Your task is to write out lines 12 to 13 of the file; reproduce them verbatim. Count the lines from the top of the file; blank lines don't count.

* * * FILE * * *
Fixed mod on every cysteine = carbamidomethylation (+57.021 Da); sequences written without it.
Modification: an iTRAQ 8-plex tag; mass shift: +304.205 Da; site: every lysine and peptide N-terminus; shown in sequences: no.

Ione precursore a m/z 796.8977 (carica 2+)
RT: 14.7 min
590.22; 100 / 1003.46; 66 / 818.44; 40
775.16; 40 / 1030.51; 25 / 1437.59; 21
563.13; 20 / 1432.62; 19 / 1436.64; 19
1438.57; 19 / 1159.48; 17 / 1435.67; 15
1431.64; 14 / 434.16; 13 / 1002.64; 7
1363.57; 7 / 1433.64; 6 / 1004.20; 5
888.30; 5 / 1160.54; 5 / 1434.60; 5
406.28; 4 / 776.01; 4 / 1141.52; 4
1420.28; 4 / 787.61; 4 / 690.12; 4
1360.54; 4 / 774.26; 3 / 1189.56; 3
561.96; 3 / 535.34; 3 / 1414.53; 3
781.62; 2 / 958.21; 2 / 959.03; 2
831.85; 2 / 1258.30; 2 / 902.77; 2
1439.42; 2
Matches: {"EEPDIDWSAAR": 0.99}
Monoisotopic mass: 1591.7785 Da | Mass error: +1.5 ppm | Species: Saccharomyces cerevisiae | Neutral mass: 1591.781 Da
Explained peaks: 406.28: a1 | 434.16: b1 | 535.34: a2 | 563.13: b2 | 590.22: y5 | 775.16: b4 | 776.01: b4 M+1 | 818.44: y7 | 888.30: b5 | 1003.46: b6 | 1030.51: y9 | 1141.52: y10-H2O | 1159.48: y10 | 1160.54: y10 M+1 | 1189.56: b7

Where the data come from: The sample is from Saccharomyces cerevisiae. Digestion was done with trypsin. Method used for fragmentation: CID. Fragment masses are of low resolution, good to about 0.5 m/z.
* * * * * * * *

406.28; 4 / 776.01; 4 / 1141.52; 4
1420.28; 4 / 787.61; 4 / 690.12; 4